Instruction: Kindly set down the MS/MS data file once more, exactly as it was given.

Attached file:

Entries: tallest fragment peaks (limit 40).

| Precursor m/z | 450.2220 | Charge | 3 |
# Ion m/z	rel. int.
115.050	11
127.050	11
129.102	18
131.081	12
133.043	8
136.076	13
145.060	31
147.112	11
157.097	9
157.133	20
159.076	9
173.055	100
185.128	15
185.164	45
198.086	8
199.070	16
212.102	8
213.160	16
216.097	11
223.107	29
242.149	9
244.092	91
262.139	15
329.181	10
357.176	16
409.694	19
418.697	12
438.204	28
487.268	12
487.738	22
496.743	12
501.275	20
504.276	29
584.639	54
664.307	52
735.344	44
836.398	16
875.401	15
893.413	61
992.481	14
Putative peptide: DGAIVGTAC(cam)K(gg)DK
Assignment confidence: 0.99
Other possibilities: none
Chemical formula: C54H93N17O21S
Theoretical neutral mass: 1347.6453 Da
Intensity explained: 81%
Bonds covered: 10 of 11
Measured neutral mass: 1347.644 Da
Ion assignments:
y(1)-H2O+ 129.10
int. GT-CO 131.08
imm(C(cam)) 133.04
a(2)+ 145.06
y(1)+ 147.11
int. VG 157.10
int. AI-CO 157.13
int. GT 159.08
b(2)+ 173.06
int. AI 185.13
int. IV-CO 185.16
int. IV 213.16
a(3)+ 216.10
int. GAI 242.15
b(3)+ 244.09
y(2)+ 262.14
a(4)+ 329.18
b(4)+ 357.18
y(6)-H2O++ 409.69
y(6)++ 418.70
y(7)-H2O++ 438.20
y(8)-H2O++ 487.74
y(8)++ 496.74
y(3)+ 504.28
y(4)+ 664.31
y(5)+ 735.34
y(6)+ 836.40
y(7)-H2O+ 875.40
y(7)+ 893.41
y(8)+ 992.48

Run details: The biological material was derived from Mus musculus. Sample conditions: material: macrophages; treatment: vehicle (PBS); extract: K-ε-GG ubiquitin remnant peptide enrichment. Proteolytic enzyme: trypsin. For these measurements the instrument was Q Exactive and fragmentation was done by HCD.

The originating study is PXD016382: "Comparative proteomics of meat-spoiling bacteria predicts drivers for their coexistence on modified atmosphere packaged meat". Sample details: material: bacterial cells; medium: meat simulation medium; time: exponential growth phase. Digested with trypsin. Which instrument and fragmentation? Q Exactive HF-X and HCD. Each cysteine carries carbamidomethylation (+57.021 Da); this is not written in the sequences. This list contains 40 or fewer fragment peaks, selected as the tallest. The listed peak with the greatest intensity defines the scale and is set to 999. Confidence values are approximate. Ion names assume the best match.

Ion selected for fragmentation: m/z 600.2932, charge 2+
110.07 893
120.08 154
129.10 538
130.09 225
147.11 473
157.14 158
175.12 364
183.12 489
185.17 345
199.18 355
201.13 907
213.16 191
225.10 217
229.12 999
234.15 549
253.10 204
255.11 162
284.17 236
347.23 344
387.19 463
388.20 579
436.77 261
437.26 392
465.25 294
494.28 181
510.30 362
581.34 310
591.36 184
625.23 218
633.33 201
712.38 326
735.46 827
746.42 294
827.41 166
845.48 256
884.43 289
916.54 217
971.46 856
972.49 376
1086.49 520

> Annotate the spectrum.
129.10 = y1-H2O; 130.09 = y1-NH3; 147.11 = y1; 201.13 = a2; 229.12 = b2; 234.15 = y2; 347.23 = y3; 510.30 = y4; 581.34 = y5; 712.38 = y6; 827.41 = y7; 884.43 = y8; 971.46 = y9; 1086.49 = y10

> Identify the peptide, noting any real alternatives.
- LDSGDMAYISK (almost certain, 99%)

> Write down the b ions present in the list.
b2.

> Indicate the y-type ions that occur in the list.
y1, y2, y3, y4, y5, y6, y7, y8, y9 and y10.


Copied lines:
Entries: tallest fragment peaks (limit 40).

| Precursor m/z | 450.2220 | Charge | 3 |
# Ion m/z	rel. int.
115.050	11
127.050	11
129.102	18
131.081	12
133.043	8
136.076	13
145.060	31
147.112	11
157.097	9
157.133	20
159.076	9
173.055	100
185.128	15
185.164	45
198.086	8
199.070	16
212.102	8
213.160	16
216.097	11
223.107	29
242.149	9
244.092	91
262.139	15
329.181	10
357.176	16
409.694	19
418.697	12
438.204	28
487.268	12
487.738	22
496.743	12
501.275	20
504.276	29
584.639	54
664.307	52
735.344	44
836.398	16
875.401	15
893.413	61
992.481	14
Putative peptide: DGAIVGTAC(cam)K(gg)DK
Assignment confidence: 0.99
Other possibilities: none
Chemical formula: C54H93N17O21S
Theoretical neutral mass: 1347.6453 Da
Intensity explained: 81%
Bonds covered: 10 of 11
Measured neutral mass: 1347.644 Da
Ion assignments:
y(1)-H2O+ 129.10
int. GT-CO 131.08
imm(C(cam)) 133.04
a(2)+ 145.06
y(1)+ 147.11
int. VG 157.10
int. AI-CO 157.13
int. GT 159.08
b(2)+ 173.06
int. AI 185.13
int. IV-CO 185.16
int. IV 213.16
a(3)+ 216.10
int. GAI 242.15
b(3)+ 244.09
y(2)+ 262.14
a(4)+ 329.18
b(4)+ 357.18
y(6)-H2O++ 409.69
y(6)++ 418.70
y(7)-H2O++ 438.20
y(8)-H2O++ 487.74
y(8)++ 496.74
y(3)+ 504.28
y(4)+ 664.31
y(5)+ 735.34
y(6)+ 836.40
y(7)-H2O+ 875.40
y(7)+ 893.41
y(8)+ 992.48

Run details: The biological material was derived from Mus musculus. Sample conditions: material: macrophages; treatment: vehicle (PBS); extract: K-ε-GG ubiquitin remnant peptide enrichment. Proteolytic enzyme: trypsin. For these measurements the instrument was Q Exactive and fragmentation was done by HCD.

The originating study is PXD016382: "Comparative proteomics of meat-spoiling bacteria predicts drivers for their coexistence on modified atmosphere packaged meat". Sample details: material: bacterial cells; medium: meat simulation medium; time: exponential growth phase. Digested with trypsin. Which instrument and fragmentation? Q Exactive HF-X and HCD. Each cysteine carries carbamidomethylation (+57.021 Da); this is not written in the sequences. This list contains 40 or fewer fragment peaks, selected as the tallest. The listed peak with the greatest intensity defines the scale and is set to 999. Confidence values are approximate. Ion names assume the best match.

Ion selected for fragmentation: m/z 600.2932, charge 2+
110.07 893
120.08 154
129.10 538
130.09 225
147.11 473
157.14 158
175.12 364
183.12 489
185.17 345
199.18 355
201.13 907
213.16 191
225.10 217
229.12 999
234.15 549
253.10 204
255.11 162
284.17 236
347.23 344
387.19 463
388.20 579
436.77 261
437.26 392
465.25 294
494.28 181
510.30 362
581.34 310
591.36 184
625.23 218
633.33 201
712.38 326
735.46 827
746.42 294
827.41 166
845.48 256
884.43 289
916.54 217
971.46 856
972.49 376
1086.49 520

> Annotate the spectrum.
129.10 = y1-H2O; 130.09 = y1-NH3; 147.11 = y1; 201.13 = a2; 229.12 = b2; 234.15 = y2; 347.23 = y3; 510.30 = y4; 581.34 = y5; 712.38 = y6; 827.41 = y7; 884.43 = y8; 971.46 = y9; 1086.49 = y10

> Identify the peptide, noting any real alternatives.
- LDSGDMAYISK (almost certain, 99%)

> Write down the b ions present in the list.
b2.

> Indicate the y-type ions that occur in the list.
y1, y2, y3, y4, y5, y6, y7, y8, y9 and y10.